‘The Damned Do not Cry’ Assessment: Fyzal Boulifa’s Mom-Son Melodrama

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Within the little-remembered 1950 noir “The Damned Don’t Cry,” Joan Crawford performs a Texan housewife whose grief for her late son spurs her to make a brand new life for herself within the city underworld. Fyzal Boulifa’s beautiful new movie of the identical title is known as expressly for that Crawford car, however is neither a remake nor a direct homage. Reasonably, it remixes the narrative parts of that movie and others of its ilk into the sort of new-school-old-school heart-tugger — one would possibly say tearjerker if its characters weren’t, true to its title, stoically dry-eyed all through — that may have been designed for the shoulder-padded diva had been she alive in 2022 and, maybe extra crucially, of Moroccan heritage. 

Charting the turbulent relationship between a single mom and her teenage son on the destitute fringes of Tangier society, the second function from BAFTA-nominated British-Moroccan filmmaker Boulifa sees him shifting focus to his North African motherland after the starkly English kitchen-sink tragedy of his high-quality debut “Lynn + Lucy.” 

But it’s not a whole immersion. In its fusion of Sirkian Hollywood melodrama with the high-key emotionalism of Arabic cleaning soap opera and a extra austere pressure of European arthouse realism — with Pasolini’s “Mamma Roma” one other clearly quoted affect — this haunting, peculiar and sometimes expressly queer story of social isolation and outsider survival looks like Boulifa’s personal transferring, idiosyncratic means of threading the parts of his cultural id. Following its Lido premiere within the Venice Days sidebar, this suitably scattered co-production (French-Belgian-Moroccan, with the BBC Movies imprimatur in addition) will go on to the primary competitors on the London Movie Pageant, with additional competition bookings and specialist distribution throughout a number of territories certain to observe.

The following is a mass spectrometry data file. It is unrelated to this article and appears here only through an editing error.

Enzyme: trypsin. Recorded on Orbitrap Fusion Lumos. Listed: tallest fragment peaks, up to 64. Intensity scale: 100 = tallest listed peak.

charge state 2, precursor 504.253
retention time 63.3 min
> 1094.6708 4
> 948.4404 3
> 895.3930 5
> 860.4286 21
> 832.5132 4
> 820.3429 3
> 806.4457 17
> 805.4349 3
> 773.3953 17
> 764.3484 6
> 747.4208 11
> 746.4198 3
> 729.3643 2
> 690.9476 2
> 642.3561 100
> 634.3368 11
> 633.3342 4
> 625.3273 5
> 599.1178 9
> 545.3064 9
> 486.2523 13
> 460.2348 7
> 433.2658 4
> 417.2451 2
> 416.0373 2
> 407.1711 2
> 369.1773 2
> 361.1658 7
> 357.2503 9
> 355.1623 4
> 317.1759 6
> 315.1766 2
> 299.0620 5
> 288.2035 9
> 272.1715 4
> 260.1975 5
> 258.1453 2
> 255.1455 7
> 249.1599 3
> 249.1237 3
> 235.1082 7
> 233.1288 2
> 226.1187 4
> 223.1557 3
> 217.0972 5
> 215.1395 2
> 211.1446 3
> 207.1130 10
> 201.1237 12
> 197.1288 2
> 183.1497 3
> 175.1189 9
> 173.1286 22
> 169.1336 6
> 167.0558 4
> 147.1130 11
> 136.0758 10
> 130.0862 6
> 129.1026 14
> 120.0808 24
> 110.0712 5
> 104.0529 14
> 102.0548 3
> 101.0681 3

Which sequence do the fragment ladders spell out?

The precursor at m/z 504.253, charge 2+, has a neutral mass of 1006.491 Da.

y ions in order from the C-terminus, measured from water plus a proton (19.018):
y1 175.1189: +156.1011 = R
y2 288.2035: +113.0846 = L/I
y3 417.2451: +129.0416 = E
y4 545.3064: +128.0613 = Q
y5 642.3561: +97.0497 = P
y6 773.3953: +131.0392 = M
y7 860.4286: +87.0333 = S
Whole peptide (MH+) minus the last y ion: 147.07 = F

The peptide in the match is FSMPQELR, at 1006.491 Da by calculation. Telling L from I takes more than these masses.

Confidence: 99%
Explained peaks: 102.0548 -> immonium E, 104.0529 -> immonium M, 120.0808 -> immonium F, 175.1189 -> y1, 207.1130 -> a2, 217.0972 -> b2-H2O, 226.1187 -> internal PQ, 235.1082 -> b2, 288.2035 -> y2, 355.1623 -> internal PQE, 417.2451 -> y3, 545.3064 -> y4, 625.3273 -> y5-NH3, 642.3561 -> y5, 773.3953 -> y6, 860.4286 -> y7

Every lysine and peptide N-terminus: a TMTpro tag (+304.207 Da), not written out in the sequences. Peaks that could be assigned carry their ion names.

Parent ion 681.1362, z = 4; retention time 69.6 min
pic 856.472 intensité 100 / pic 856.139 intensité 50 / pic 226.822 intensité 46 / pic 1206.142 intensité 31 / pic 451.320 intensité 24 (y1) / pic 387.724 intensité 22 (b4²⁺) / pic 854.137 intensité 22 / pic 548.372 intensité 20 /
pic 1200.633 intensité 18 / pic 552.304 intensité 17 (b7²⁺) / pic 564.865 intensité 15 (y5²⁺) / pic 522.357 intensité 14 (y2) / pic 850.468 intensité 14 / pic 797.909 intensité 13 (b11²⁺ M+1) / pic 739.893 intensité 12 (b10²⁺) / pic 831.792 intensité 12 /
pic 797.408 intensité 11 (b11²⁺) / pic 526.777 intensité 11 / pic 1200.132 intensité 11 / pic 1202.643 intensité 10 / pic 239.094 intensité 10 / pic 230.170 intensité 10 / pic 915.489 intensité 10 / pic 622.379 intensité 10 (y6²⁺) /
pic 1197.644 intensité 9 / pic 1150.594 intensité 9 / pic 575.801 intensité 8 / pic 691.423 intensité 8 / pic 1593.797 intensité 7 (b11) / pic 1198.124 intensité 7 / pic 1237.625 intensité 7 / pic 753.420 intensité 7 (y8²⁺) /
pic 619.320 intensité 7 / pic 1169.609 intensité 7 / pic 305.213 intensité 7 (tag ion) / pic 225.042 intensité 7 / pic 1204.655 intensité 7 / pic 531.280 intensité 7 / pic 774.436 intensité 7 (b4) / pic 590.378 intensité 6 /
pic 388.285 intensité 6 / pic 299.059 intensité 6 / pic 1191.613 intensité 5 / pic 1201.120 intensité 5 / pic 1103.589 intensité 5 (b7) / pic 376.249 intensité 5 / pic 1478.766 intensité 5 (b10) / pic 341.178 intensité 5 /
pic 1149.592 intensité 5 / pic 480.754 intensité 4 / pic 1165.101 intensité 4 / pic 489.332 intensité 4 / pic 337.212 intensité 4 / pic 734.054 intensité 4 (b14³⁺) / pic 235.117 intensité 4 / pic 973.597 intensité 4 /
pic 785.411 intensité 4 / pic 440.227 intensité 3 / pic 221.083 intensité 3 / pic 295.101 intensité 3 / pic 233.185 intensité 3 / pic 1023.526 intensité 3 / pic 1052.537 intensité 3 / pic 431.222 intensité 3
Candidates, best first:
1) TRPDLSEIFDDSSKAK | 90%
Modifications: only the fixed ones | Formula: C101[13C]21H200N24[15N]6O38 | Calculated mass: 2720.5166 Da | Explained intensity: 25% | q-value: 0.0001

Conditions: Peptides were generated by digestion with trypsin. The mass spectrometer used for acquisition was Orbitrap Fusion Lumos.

If the tone and storytelling listed below are extra ripely expressive than in Boulifa’s debut, the distinctive rigor of his mise-en-scène has been carried over: Working this time with Leos Carax’s favourite DP Caroline Champetier, Boulifa as soon as extra favors tight, exactly composed tableaux that usually quantity to human nonetheless lives, lighting and isolating minor home and ornamental particulars that reveal a lot in regards to the airs and aspirations of Fatima-Zahra (Aïcha Tebbae), a middle-aged, never-married drifter who way back left her puritan house village to pursue a lifetime of glamor — and now helps herself and her son Selim (Abdellah El Hajjouji) with intercourse work.

Normally sharing a mattress within the small, dingy rooms they lease for mere weeks at a time earlier than transferring on, Fatima-Zahra and Selim’s relationship is much less certainly one of mom and son than of equal companions — rife with Freudian undercurrents, solely additional sophisticated now that Selim, almost a person himself, is growingly conscious of his personal sexuality as a possible forex. When he probabilities upon the long-concealed reality of his paternity, the mother-son bond is strained; decided to claim himself as the person of the home, he takes a collection of jobs that results in a sort of houseboy place in a luxurious riad owned by rich, seductive Frenchman Sébastien (“BPM” standout Antoine Reinartz). 

At first disgusted by Antoine’s advances, Selim steadily thaws and succumbs, however that comes with rippling penalties for his relationship with Fatima-Zahra — now on her personal “Mildred Pierce” path of self-reinvention as an upstanding citizen. Even because the movie’s perspective is more and more led by Selim, “The Damned Don’t Cry” by no means loses its sympathy for a matriarch whose life has been so closely decided by males’s needs and violations that her personal ethical compass is up on the market. 

Boulifa movies Tebbae — like El Hajjouji and far of the ensemble, a non-professional — with a transparent, compassionate lens that by no means patronizes nor fetishizes her struggling. Usually styled with metallically accented costuming and lavish make-up that recollects mid-career Elizabeth Taylor, she’s a proud, regal presence even at her most diminished. There’s an artless, heart-on-sleeve brashness to Tebbae’s efficiency that works in efficient distinction to El Hajjouji’s extra watchful, lyncean physicality; as mom and son, they really feel aptly modeled on separate generations of display screen iconography, even when, for a lot of their life collectively, they’ve by no means had a TV set to name their very own.

Boulifa, against this, knits disparate generations and geographies of big- and small-screen melodrama right into a single, refined aesthetic that by no means stoops to easy pastiche or bedazzled kitsch. The mud and drabness of poverty is disrupted by saturated daubs of coloration which nod to heightened Technicolor realities that can’t final: the wealthy silks of Fatima-Zahra’s spare however resourcefully recycled wardrobe, the unnaturally intense blues of the exoticized western-designed riad, carmine flower petals so decadently overbloomed you may virtually odor the rosewater. Directly vibrant and world-weary, “The Damned Don’t Cry” cycles by means of many a usual story — the resiliently borne oppression of ladies with out males, males with out fathers, cities with out pity — acquainted from actual life and cinema alike, and is equally attentive to each sources.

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